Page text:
Italy already had the biggest Ukrainian community in Western Europe before the war, but in recent months the diaspora has taken on new prominence and visibility.
PADOVA, Italy — The Ukrainian gymnastics star leaped and pirouetted across the floor of a sports hall in northern Italy to the rhythm of a popular Ukrainian war song, as dozens of young Italian girls in chignons watched in awe.
Evelina Toffoletti, a gymnastics coach who had accompanied her students to the master class, a fund-raiser for Ukraine, joined the thunderous applause.
“We did not know there was this technical primacy in Ukrainian gymnastics,” she said. “Now we see it.” She added, “They are here.”
Italy had the largest Ukrainian community in Western Europe even before the war, but the Russian invasion ordered by President Vladimir V. Putin, and the fierce Ukrainian resistance have turned the spotlight on the country and led to the emergence of a stronger Ukrainian expatriate community and a national identity that had been invisible to many.
“Our people were rediscovered,” said Olena Samoylenko, the organizer of the gymnastics master class, who was born in Ukraine but has lived in Italy for the past 22 years.
The war has brought global attention to Ukraine’s often little-known history, politics, culture and even pop music, but in Italy, many Ukrainians said the war also changed their relationship to their roots, and sometimes, to the country they live in.
Some Ukrainians said that in the past, they often found themselves explaining to Italians that they were not Russians, or that they were not Muslim. Now, Milanese gather to watch documentaries about Ukrainian independence heroes, waiters serve zucchini flowers to Romans at a restaurant whose walls are decorated with the paintings of a Ukrainian artist, and even a small village in the Ligurian Alps resonates with the music of a Ukrainian violinist.
As Ukrainians in Italy fought back worries, a sense of powerlessness and sometimes of guilt, the patriotism that has bolstered the fighting spirit in Ukraine was spilling over into the country’s diaspora, bringing a sense of pride to many here and a desire to engage with charities and other groups that aid Ukrainians in Italy and back home.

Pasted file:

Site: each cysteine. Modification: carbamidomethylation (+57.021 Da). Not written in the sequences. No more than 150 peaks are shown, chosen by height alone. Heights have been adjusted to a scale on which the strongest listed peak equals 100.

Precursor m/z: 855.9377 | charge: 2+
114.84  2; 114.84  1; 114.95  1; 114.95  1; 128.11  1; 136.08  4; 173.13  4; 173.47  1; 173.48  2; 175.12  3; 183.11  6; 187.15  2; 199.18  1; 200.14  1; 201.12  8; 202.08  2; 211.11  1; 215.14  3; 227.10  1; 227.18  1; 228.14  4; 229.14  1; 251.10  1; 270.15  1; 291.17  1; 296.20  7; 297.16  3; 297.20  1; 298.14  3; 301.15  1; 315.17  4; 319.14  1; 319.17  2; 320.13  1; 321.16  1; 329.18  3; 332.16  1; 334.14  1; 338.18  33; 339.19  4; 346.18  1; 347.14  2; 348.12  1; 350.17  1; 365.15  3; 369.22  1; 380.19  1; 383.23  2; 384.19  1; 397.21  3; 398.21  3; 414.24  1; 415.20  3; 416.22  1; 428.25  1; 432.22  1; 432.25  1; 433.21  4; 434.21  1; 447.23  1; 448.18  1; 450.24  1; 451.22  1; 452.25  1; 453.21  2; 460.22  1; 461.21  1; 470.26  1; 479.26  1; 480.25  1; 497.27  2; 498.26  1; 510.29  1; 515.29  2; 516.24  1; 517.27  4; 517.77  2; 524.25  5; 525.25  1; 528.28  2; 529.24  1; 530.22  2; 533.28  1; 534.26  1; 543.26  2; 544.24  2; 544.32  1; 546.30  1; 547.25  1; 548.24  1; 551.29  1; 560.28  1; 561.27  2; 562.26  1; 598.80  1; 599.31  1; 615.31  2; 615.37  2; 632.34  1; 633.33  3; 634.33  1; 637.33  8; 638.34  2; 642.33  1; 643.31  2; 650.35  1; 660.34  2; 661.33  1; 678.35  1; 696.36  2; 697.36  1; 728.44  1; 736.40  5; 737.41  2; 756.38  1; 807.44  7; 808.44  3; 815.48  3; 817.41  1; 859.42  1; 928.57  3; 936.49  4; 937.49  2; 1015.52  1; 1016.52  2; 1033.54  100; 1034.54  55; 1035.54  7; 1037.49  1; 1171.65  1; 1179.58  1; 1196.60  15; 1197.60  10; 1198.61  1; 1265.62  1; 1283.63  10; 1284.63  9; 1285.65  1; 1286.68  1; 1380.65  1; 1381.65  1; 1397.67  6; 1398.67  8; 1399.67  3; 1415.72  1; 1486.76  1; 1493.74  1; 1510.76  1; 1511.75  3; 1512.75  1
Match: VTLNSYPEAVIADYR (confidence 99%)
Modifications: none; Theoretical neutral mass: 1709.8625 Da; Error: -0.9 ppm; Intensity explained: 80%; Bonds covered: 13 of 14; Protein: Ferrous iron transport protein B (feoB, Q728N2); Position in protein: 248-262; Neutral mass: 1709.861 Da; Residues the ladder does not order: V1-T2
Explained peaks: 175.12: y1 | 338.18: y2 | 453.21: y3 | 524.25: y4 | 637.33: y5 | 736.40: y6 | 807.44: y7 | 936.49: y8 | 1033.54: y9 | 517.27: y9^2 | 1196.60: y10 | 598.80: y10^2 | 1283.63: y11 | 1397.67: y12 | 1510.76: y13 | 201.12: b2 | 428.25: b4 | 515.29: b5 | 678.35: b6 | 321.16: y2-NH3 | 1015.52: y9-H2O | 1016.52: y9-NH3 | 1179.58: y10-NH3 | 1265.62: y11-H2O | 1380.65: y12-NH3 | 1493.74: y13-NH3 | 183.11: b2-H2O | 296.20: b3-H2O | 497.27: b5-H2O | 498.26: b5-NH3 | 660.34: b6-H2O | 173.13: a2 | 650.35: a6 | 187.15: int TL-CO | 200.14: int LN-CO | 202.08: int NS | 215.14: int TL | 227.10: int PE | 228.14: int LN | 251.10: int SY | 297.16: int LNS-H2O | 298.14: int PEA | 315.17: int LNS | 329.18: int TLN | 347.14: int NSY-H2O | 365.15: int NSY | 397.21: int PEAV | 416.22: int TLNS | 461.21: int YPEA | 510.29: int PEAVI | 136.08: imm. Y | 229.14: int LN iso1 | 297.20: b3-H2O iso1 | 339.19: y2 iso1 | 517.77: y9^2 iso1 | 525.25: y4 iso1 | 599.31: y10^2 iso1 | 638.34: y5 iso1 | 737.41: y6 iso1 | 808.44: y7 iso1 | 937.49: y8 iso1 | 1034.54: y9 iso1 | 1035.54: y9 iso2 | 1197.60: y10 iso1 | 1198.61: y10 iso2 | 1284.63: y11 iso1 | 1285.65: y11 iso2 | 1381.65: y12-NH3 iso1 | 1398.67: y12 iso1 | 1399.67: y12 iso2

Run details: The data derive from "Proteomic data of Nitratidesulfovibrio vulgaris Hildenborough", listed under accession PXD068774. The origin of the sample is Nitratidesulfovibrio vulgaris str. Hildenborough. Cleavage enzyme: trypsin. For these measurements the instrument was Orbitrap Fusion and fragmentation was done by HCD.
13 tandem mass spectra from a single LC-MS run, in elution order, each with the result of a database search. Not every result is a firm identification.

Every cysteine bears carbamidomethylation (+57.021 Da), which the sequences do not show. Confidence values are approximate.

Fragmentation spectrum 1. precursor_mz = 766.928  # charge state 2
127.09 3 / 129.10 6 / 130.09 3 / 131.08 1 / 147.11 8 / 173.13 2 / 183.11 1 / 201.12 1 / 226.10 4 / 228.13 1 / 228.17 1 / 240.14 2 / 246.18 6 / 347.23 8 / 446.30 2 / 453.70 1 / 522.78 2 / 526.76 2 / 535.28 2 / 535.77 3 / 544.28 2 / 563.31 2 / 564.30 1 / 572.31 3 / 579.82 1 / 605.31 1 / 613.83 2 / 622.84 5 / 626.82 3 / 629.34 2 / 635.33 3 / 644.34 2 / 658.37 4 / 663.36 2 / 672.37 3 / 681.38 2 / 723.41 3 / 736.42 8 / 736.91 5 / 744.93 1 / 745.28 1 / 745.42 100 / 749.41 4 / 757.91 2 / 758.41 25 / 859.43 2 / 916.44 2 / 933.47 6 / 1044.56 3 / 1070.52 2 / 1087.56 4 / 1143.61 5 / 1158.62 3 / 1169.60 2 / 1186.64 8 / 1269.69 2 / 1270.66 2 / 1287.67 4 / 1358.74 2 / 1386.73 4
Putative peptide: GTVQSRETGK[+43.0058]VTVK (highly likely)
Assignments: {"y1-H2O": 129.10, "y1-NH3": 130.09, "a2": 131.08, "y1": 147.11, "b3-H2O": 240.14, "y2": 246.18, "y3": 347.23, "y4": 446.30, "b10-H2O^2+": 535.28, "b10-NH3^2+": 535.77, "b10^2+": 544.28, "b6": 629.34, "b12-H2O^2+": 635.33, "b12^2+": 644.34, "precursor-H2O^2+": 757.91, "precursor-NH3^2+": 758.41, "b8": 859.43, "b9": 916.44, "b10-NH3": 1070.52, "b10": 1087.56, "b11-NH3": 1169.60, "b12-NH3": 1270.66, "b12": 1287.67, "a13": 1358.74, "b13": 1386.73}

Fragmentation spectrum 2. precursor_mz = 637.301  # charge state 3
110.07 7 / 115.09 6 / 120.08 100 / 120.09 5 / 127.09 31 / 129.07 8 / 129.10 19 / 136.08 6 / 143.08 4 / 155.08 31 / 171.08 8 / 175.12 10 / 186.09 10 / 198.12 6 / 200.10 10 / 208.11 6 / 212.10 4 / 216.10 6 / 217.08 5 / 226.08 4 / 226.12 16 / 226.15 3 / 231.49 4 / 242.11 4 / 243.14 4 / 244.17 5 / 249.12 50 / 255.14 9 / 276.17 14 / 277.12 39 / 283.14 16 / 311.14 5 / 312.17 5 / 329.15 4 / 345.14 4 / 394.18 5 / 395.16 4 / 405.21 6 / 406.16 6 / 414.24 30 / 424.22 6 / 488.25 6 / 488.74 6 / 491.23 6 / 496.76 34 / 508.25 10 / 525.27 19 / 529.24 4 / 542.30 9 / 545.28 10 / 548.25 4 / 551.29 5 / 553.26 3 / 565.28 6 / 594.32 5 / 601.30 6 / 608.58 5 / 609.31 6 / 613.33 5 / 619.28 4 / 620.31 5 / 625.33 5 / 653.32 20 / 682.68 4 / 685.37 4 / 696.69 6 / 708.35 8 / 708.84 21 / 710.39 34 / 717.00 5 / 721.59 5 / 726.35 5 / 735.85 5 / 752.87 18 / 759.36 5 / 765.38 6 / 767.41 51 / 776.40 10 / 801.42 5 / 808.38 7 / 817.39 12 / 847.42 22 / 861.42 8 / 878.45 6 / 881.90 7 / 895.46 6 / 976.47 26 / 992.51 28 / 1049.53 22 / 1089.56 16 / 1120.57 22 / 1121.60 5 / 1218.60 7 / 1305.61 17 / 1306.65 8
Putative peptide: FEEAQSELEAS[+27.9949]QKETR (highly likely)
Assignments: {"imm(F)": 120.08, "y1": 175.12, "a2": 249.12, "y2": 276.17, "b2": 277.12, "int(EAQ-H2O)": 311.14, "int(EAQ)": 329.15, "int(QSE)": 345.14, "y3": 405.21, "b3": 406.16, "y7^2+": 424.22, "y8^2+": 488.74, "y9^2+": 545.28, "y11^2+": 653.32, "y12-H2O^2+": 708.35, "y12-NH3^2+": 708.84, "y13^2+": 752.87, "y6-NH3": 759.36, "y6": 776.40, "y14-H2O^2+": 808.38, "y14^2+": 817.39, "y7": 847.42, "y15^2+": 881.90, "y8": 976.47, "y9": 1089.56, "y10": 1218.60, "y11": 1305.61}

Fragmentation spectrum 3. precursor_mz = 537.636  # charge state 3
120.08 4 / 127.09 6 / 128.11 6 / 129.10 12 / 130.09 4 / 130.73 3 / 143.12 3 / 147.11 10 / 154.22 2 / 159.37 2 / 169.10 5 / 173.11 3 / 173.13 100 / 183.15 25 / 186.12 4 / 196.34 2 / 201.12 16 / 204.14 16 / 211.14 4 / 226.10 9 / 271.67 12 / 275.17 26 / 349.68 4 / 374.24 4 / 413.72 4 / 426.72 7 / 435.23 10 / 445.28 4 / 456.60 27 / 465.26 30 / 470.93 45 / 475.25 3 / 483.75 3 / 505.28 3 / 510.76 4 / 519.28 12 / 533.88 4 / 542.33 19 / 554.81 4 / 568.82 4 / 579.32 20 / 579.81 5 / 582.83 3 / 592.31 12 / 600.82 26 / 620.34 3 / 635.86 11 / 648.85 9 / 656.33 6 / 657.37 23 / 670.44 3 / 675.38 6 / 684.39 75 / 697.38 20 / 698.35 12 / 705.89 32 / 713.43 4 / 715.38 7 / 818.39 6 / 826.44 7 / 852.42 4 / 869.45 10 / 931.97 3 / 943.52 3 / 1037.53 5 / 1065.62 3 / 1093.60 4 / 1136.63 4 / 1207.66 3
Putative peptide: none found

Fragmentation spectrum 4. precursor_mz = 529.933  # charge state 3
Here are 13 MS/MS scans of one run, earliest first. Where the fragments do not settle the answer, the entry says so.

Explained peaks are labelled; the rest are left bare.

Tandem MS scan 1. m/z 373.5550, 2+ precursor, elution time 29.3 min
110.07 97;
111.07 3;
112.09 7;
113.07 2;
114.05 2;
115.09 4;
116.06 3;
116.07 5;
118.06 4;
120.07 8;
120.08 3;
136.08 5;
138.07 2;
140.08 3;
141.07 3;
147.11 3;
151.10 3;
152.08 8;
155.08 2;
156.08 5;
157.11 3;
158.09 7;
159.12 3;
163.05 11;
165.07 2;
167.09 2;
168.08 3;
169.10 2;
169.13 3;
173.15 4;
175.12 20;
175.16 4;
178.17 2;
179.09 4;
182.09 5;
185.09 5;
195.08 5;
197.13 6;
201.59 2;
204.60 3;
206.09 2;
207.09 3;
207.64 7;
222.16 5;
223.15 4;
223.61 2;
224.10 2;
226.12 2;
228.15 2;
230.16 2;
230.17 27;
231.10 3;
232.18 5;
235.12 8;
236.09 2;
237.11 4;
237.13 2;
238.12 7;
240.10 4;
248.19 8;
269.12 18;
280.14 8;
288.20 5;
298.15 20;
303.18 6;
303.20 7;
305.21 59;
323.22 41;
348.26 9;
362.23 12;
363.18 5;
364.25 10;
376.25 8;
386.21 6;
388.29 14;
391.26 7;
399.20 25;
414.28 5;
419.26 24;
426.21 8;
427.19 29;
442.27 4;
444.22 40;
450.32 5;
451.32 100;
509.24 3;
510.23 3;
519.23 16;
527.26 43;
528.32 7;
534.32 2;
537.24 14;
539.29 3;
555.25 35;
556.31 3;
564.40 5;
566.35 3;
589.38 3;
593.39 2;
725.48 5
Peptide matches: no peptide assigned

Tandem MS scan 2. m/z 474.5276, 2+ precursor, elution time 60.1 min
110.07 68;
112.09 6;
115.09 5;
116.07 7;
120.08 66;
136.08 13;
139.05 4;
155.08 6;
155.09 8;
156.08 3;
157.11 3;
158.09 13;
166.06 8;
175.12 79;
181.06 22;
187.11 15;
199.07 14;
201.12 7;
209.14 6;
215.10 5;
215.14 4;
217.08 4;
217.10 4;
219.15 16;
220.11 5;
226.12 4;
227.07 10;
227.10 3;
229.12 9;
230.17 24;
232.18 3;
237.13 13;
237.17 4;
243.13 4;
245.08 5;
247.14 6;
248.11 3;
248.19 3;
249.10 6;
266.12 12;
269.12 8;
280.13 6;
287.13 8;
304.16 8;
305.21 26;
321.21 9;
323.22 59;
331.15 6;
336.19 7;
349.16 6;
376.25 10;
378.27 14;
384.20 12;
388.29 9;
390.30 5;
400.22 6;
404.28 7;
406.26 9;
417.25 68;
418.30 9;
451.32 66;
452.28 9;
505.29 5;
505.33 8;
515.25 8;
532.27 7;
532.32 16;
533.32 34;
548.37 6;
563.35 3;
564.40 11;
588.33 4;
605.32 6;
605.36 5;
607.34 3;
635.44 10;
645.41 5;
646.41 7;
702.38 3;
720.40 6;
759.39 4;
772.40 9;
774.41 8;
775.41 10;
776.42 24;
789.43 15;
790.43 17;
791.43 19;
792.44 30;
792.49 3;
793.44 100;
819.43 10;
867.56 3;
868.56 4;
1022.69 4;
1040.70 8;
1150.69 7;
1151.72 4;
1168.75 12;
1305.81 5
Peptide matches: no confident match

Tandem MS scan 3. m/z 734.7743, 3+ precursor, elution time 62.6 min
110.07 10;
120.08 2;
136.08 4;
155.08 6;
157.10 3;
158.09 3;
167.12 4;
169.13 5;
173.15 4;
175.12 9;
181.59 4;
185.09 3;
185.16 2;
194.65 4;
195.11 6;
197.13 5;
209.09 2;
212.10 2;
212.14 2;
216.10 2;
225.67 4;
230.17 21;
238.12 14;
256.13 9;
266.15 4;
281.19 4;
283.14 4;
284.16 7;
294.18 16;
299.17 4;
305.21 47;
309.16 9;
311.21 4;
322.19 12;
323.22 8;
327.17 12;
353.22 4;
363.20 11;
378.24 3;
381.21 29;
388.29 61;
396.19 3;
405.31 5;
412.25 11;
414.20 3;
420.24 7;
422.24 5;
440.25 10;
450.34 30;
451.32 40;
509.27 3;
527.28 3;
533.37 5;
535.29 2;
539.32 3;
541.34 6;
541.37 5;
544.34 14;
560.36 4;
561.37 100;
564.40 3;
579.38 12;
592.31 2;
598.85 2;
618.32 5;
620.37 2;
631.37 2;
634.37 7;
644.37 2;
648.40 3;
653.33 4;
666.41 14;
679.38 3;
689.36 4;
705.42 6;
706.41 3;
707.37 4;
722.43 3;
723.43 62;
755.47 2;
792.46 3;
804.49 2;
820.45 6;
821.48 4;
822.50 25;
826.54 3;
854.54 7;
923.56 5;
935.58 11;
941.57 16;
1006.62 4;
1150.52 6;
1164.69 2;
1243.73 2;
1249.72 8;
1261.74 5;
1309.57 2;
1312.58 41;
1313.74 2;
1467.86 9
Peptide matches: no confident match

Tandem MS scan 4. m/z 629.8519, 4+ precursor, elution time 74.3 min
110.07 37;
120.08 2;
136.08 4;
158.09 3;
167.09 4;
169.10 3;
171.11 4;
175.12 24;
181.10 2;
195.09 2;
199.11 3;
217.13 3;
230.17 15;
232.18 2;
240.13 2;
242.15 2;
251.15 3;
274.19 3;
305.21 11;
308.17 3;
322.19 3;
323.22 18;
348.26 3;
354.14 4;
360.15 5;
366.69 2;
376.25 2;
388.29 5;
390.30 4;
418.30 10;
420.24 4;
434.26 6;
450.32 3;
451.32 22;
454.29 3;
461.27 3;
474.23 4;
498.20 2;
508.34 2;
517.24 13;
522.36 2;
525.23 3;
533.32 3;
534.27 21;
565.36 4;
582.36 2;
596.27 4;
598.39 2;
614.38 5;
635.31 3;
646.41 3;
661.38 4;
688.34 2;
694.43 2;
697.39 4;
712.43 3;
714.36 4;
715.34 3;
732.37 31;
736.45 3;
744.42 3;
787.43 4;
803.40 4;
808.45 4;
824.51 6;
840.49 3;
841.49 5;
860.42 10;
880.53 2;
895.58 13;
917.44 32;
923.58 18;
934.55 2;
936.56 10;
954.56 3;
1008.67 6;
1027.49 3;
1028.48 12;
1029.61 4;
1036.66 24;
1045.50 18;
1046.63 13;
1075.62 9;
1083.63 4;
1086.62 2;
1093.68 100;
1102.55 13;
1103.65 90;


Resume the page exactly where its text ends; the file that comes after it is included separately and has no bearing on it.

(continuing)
“Now I realized that there are many Ukrainians,” said Marina Sorina, who has been living in the northern Italian city of Verona, for 27 years and has been relentlessly organizing in her community since the war began. “People who had put aside their Ukrainian identity stepped up.”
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Her Ukrainian association, Ukrainian Mallows, has tripled its membership since the war started. For the first time the community has its own Ukrainian Orthodox parish church, with a refugee priest, in the crypt of a Catholic church by the city’s Roman arena.
For those who, like Ms. Sorina, have always proudly embraced their roots, the war has strengthened their national allegiance and made it more vocal. For others, it brought a new awareness.
“If there is something I learned from this situation it is to be proud of my origins,” said Antonina Bekysh, 18, who was born in Italy to Ukrainian parents. “Unfortunately it took me this period to realize that.”
Ms. Bekysh, who also lives in Verona, said that previously she would say that she was of Ukrainian origin to only close friends or when it was essential, but was reluctant to disclose her roots in large groups or with people she did not know.
“It was this fear of being judged,” she said. “Ukrainians were seen as someone from a lower class.”